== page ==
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Sam Erenberg: Geography of the Imagination

Sam Erenberg's career in art has often brought him into contact with challenging materials and immutable forces. There are some kinds of art-making mediums, the mastery of which consists of giving up trying to master them.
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"Like the moon on the water, in a way. When you confront a Zen master, what you're really seeing are not his limitations but yours." -- Pico Iyer

There are forms of meditation rooted in the real world, grounded in the rituals of handmade industry. There are realms of spirituality in art that you are able to perceive though there be no content in the image to prove it. There are some kinds of art-making mediums, the mastery of which consists of giving up trying to master them. These kinds of esoteric riddles are nothing new to Sam Erenberg, whose career in performance art, filmmaking, painting, video and bookmaking has often brought him into contact with challenging materials and immutable forces. Erenberg has always been interested in finding ways of fusing Eastern and Western impulses in image, philosophy and object: in picture, story and script. In many ways, his long-standing interest in tantric mathematics and other aspects of Eastern thought prepared him for the compositional and process skirmishes that resulted in the watercolor on paper and oil on canvas paintings exhibited in this exhibition.


The paradoxes animating these paintings demonstrate an exotic character, an Asian ambiance alternating with tribal sensibilities. All these works, the majority of which have never been shown before, were made around 2006-07 during and after a short trip to Japan, where Erenberg attended the famous paper-making workshop in Awa. Both a place and a cultural landmark, the Awagami factory is synonymous with the artisanal achievements in paper-making its founders and heirs have pursued for generations. The place offers a variety of techniques for producing papers of eccentric appeal, as well as a gorgeous location and encouragement to experiment. So what does a painter do when confronted with so much paper? He makes watercolors. He makes a lot of watercolors.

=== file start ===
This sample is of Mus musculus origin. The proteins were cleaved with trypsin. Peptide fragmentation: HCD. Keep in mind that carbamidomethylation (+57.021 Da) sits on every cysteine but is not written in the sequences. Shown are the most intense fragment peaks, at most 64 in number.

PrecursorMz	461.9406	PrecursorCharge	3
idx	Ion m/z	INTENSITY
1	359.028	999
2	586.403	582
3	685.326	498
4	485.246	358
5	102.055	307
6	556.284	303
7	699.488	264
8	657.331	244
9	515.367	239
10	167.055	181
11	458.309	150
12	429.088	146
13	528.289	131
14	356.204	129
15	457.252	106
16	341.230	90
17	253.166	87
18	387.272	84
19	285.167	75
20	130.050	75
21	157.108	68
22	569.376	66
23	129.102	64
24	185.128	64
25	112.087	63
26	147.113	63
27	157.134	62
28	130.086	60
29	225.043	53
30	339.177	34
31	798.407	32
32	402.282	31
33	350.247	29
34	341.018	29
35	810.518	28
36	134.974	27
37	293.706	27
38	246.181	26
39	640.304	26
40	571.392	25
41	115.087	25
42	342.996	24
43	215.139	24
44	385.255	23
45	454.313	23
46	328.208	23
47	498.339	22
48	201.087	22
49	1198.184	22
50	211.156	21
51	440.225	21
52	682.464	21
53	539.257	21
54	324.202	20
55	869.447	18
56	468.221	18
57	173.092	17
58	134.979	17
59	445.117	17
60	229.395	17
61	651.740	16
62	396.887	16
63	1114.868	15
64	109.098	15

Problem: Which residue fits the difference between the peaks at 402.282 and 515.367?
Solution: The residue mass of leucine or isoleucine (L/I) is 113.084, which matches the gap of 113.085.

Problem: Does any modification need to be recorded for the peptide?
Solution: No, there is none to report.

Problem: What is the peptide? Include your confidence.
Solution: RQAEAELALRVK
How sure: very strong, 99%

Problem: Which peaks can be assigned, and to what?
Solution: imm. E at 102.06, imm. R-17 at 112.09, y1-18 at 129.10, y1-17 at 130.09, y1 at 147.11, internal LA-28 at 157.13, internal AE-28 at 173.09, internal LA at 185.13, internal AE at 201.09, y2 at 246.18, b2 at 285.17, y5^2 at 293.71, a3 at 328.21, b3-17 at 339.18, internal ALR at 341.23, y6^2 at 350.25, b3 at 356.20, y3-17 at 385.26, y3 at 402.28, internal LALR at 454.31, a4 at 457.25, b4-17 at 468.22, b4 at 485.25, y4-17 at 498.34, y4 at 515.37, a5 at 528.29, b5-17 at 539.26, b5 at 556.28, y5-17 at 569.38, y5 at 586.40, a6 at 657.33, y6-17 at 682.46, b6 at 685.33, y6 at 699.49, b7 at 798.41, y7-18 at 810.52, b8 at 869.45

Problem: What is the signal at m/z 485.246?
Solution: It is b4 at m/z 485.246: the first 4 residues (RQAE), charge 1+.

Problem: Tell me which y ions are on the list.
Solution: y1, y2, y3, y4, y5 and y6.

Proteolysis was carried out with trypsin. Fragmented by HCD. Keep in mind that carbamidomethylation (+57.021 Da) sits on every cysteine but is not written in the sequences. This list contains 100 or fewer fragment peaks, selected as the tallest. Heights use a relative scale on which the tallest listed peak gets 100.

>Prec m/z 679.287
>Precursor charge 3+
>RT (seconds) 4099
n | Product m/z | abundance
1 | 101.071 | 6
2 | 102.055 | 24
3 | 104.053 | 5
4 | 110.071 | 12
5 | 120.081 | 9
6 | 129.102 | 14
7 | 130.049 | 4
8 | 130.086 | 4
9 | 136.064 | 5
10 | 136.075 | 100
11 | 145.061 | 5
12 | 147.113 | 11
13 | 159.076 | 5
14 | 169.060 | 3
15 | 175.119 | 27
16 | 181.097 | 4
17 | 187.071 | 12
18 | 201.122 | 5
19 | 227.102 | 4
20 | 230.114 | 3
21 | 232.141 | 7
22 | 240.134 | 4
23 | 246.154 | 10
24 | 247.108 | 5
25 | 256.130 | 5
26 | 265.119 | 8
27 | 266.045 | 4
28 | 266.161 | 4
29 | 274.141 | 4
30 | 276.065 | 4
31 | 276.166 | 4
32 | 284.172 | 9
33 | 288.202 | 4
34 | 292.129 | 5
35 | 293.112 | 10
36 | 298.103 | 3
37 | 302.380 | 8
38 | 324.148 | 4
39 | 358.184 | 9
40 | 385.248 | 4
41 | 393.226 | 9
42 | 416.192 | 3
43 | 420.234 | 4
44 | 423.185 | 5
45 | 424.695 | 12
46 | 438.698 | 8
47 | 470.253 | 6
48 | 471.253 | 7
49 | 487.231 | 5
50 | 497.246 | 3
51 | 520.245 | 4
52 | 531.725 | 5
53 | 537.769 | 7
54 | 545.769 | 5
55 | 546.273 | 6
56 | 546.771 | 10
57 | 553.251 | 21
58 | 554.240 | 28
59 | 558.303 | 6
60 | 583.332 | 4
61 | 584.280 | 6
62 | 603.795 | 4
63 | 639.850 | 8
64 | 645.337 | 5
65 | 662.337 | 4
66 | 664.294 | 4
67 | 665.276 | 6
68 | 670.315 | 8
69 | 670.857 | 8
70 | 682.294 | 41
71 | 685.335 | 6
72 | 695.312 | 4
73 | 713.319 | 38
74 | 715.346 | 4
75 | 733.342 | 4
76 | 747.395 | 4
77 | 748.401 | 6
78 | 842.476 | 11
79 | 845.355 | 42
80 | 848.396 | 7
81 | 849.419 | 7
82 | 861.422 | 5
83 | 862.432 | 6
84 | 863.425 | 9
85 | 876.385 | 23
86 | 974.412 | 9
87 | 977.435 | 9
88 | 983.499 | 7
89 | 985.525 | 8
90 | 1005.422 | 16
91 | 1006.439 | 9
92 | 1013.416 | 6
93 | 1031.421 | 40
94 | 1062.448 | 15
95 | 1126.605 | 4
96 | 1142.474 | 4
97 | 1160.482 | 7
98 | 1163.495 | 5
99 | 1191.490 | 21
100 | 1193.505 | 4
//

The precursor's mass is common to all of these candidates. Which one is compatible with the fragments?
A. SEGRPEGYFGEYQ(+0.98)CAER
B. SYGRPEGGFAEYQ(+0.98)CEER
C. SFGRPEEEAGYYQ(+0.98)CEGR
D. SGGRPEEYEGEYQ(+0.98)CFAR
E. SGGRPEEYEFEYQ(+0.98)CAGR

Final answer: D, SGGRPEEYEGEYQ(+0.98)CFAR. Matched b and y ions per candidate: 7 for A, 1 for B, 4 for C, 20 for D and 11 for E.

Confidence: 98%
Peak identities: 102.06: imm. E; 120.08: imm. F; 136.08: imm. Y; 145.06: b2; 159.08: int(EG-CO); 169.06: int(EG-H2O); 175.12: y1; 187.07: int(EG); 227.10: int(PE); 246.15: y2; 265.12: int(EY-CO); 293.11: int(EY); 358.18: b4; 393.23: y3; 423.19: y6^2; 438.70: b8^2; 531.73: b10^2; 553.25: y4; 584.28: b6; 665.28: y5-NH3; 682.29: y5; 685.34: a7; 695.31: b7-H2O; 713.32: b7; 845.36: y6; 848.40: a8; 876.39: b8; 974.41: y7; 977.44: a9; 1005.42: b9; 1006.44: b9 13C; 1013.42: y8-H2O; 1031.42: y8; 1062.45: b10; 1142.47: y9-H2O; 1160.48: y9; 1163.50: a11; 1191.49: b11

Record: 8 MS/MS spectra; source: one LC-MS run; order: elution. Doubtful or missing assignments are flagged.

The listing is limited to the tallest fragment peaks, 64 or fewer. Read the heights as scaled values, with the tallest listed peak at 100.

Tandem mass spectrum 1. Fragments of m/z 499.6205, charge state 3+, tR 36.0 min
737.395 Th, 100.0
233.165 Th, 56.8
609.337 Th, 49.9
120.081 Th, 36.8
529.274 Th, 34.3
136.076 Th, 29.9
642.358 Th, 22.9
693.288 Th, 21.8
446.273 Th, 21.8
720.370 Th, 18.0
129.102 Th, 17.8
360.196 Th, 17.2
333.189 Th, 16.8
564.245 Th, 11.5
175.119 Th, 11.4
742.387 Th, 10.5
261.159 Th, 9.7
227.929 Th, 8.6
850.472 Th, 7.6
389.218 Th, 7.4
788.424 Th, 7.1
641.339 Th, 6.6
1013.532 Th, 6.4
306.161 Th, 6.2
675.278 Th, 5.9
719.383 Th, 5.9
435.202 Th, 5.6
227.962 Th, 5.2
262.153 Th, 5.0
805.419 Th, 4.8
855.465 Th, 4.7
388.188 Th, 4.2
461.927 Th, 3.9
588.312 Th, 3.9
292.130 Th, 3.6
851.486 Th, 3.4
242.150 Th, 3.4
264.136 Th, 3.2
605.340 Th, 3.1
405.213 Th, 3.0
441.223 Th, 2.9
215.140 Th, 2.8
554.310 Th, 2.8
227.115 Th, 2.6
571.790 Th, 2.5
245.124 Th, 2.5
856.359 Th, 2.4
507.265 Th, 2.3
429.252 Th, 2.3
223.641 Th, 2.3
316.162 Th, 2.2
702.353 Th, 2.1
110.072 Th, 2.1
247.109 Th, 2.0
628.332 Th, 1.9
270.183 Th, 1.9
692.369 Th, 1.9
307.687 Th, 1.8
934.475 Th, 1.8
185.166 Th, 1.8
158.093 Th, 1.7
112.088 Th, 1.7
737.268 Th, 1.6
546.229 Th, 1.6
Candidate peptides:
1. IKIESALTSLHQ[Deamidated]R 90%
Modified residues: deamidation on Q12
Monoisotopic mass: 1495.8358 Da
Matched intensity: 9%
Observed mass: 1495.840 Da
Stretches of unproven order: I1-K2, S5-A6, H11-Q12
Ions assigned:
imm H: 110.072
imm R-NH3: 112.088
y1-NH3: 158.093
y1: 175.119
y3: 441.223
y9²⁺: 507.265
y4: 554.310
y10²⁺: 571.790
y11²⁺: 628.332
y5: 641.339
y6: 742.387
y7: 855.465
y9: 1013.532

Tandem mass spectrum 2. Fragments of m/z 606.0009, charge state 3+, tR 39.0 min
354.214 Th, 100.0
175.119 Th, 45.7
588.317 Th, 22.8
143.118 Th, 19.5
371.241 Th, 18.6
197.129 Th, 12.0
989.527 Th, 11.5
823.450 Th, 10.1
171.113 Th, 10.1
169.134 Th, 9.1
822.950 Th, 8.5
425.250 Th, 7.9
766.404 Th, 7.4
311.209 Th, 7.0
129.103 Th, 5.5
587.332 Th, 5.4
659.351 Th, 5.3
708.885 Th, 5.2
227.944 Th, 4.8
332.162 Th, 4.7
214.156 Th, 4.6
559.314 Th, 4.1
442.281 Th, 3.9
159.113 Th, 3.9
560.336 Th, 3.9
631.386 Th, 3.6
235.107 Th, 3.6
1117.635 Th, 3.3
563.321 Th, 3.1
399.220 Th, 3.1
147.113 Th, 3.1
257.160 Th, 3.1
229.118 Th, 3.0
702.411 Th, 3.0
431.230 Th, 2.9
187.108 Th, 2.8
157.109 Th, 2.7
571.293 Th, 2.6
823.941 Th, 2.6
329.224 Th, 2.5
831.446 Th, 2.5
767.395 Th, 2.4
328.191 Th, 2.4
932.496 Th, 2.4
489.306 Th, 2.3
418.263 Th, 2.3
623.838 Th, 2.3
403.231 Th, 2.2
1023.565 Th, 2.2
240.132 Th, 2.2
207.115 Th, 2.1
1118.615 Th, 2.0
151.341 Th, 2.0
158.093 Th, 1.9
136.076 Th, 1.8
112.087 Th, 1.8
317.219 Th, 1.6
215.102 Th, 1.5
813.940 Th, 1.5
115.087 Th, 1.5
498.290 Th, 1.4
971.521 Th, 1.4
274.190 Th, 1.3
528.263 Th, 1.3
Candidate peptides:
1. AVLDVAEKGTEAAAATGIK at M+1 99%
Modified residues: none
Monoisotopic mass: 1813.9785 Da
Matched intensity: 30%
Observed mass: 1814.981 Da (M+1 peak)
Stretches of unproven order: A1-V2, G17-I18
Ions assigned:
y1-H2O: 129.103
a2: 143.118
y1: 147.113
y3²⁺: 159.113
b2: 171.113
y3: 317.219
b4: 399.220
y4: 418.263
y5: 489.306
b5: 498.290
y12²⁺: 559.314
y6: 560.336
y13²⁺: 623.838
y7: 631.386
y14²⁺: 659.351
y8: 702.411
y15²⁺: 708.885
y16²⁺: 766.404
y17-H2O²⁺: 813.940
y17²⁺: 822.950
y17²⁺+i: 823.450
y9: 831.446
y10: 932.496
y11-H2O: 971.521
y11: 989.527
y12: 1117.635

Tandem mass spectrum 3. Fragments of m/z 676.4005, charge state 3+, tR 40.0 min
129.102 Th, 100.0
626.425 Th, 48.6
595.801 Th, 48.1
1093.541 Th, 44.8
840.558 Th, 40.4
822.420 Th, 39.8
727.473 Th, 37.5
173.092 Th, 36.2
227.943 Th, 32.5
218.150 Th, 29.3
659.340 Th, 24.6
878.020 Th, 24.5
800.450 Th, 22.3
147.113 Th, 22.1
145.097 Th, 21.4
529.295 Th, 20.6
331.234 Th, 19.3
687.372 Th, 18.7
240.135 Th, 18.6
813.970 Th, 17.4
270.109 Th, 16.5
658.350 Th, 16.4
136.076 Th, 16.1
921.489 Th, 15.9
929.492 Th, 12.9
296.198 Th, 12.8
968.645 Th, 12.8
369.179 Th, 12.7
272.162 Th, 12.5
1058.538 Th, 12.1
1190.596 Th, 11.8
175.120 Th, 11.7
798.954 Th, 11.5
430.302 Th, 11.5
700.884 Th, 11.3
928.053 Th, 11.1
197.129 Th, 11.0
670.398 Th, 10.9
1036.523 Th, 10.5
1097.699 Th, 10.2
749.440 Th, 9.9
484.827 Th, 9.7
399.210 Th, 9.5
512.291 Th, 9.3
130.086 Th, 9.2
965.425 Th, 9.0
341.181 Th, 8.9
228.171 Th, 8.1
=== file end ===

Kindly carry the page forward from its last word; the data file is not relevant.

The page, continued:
These works are influenced by conventions of landscape composition as well as by experience of the Japanese countryside but remain tenaciously abstract. Vertically oriented so the landscape prism becomes ambiguous, most of the work is made by festooning instances from Erenberg's lexicon of abstract forms across color-wash grounds of tertiary chromatic nuance. His discs, mitochondria, triangles, snaking lines and gestural lattice work all exist within a reductive but evocative framework that gives structure to the imaginary, but orderly, universe of sight and thought that Erenberg visits in the studio. With little or no pictorial space, the works nevertheless are geological. Organic and fractal, they reference the kind of landscape that can't be rendered or depicted, but instead must be re-created by replicating in paint the processes of the natural world itself. His favored droplets with luminous aureoles, schematic backgrounds like melting plaid, patinated and palimpsestic surfaces, and finally the lovely, emotional, yet totally artificial colors all contribute to and undermine the unlikely naturalism of this work.

Every sheet of paper made using the analog processes Awagami offers comes out differently; no two are alike. And watercolor is famously difficult to control, precluding revision and rewarding confidence, quick instinct. Like in nature, there are rules for making paper and for using watercolor -- but following those rules does not guarantee predictability, so Erenberg doesn't really bother following them. Because of the vagaries of the materials, the watercolors were forged in a complex algorithm between chaos and control. Peter Frank has dubbed Erenberg's practice "Zen Judaism," because Erenberg is prolific, yet he thinks things through and exhibits patience and in executing his complex plans. He has repeatedly taken up the struggles between materialism and conceptualism, abstraction and depiction, the external, observed world and the life of the mind and spirit.